It’s really important to store nuts correctly to ensure maximum freshness and taste. A heart-healthy snack, bulk nuts can become rancid quickly if not stored correctly. Especially when exposed to heat because of their high fat content. Once the oils in nuts go bad and they become rancid, there’s no fixing them. But as long as you follow these storage tips, that shouldn’t be a problem that you ever have to deal with. If stored correctly, nuts can last for up to a year.
Tips to Safely Store Nuts
- Contrary to popular belief, nuts should be stored in the fridge or freezer as opposed to a room temperature pantry. Why? Because nuts contain a high amount of unsaturated fat, a delicate type of oil, which makes them highly prone to going rancid. Spoilage is accelerated even more in the presence of light, oxygen, and heat. Storing nuts (and seeds) in the fridge or freezer limits their exposure to all three of these, and will result in your nuts tasting less bitter and more flavorful for a longer period of time.
- Containers that have air-tight seals like glass jars and plastic containers should be used when storing nuts. This ensures your stored nuts will maintain the proper moisture level.
- If you do have to store at room temperature, make sure to choose a dark space without direct heat. If sealed correctly, nuts can maintain freshness for up to 3 months in this short term storage.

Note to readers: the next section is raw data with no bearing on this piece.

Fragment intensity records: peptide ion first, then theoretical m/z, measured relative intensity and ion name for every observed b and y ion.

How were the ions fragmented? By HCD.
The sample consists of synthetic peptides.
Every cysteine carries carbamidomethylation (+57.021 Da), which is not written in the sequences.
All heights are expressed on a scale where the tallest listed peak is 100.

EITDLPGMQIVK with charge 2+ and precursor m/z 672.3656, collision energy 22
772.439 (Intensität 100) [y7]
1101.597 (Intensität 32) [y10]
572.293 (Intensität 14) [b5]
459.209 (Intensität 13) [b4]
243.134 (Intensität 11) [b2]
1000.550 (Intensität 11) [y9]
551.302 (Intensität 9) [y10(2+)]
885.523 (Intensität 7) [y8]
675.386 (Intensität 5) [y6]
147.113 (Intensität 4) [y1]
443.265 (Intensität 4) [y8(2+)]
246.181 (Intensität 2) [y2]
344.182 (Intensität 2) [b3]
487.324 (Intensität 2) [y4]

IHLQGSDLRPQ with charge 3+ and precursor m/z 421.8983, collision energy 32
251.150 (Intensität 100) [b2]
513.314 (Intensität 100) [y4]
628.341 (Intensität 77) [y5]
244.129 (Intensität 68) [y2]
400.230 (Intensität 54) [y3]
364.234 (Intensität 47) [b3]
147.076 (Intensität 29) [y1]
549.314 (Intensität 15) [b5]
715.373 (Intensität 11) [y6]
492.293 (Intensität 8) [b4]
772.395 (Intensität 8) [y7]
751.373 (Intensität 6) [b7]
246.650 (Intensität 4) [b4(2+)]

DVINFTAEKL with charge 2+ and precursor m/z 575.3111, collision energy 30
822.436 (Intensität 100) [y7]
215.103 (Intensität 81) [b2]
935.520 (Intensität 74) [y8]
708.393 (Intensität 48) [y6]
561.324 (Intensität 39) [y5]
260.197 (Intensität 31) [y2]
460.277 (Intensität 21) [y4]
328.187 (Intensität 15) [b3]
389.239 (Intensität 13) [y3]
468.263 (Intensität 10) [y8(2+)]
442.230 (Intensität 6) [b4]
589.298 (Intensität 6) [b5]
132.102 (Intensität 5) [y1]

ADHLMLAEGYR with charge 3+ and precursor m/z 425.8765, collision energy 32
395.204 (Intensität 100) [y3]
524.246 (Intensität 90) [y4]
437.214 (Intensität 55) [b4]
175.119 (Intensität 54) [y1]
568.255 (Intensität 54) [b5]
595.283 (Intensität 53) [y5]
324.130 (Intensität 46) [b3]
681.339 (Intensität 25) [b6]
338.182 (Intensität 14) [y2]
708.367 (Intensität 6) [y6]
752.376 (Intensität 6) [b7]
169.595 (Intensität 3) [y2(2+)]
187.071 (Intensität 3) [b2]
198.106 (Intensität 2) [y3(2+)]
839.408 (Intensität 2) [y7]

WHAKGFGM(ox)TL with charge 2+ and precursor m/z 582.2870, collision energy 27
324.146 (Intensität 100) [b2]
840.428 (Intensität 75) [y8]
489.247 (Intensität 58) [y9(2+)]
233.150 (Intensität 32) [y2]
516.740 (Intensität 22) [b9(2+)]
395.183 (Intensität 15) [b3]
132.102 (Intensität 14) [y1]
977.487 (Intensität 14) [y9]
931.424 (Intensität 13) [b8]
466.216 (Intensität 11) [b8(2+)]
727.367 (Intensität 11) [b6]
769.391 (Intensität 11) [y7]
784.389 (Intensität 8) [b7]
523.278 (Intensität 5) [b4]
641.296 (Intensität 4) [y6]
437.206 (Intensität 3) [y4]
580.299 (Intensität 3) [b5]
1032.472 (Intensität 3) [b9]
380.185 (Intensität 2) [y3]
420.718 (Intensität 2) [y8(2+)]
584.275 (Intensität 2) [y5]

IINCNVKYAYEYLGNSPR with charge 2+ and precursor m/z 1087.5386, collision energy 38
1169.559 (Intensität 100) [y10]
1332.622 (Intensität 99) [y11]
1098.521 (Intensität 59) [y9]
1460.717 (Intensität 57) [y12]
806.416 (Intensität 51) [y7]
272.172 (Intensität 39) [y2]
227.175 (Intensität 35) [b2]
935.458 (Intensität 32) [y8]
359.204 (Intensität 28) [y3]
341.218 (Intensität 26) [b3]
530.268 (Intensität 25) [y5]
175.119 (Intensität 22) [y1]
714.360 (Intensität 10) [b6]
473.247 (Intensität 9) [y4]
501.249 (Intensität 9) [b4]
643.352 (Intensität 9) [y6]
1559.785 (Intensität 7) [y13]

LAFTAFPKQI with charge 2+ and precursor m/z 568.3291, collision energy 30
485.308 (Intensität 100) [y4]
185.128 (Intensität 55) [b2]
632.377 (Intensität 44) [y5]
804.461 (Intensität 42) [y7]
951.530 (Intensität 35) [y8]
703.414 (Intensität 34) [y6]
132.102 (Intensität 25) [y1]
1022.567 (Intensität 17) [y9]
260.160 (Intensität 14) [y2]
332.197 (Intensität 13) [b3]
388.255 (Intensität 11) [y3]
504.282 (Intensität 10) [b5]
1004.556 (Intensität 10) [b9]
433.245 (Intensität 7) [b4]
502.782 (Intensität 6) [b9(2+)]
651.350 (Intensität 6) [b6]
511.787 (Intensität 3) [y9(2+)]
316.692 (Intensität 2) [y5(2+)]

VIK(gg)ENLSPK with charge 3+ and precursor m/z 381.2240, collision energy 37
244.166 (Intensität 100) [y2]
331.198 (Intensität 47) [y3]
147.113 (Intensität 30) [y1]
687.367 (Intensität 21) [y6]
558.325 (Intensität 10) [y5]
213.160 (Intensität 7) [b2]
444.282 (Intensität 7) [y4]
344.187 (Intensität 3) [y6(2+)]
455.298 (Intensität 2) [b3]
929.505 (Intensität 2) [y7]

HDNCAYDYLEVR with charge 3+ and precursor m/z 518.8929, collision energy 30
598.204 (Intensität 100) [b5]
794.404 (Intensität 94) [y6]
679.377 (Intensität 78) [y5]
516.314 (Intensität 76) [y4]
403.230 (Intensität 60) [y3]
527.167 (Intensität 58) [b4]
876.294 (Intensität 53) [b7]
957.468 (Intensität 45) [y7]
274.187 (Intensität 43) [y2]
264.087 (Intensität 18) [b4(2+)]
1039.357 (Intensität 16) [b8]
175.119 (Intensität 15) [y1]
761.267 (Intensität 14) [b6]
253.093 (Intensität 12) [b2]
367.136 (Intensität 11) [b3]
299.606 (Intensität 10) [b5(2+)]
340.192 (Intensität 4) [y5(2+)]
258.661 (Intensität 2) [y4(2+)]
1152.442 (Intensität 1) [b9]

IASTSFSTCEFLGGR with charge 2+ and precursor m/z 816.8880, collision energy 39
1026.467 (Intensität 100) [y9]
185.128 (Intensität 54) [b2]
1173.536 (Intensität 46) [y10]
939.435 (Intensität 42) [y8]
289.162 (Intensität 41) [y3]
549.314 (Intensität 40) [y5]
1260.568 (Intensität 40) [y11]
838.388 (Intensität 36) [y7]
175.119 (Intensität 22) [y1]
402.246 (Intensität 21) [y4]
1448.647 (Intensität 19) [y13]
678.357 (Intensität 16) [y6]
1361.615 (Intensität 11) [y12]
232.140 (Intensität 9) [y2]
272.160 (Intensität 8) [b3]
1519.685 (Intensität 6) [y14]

- For storage up to six months, store in the refrigerator and keep away from onions and other strong-smelling foods as nuts tend to take on the smell of things around them.
- For longer term storage, the freezer will keep nuts fresh up to a year. As the water content is low, freezing won’t affect the taste.
- Label your packages of nuts with the date that they were put into storage, so you know which ones to use first.
- Always allow cold nuts to warm to room temperature before opening the bag. This will prevent them from absorbing any excess moisture.
Bonus Tips for Storing Nuts
- Whole, raw nuts and seeds with stay fresh the longest. That’s because when chopped, roasted, or ground, nuts release their oils. These oils are then exposed to more oxygen, which makes nuts go rancid more quickly.
- Nuts in shells keep longer than those that have already been shelled.
- Unsalted nuts keep longer than salted ones.
- Chestnuts are not as shelf-stable as other nuts and should be frozen.
- Pecans, peanuts, and walnuts are more prone to spoiling.
- Cashews and almonds are the least prone to spoiling.
- Before using nuts, always smell first to make sure they have not let oxygen in and gone rancid.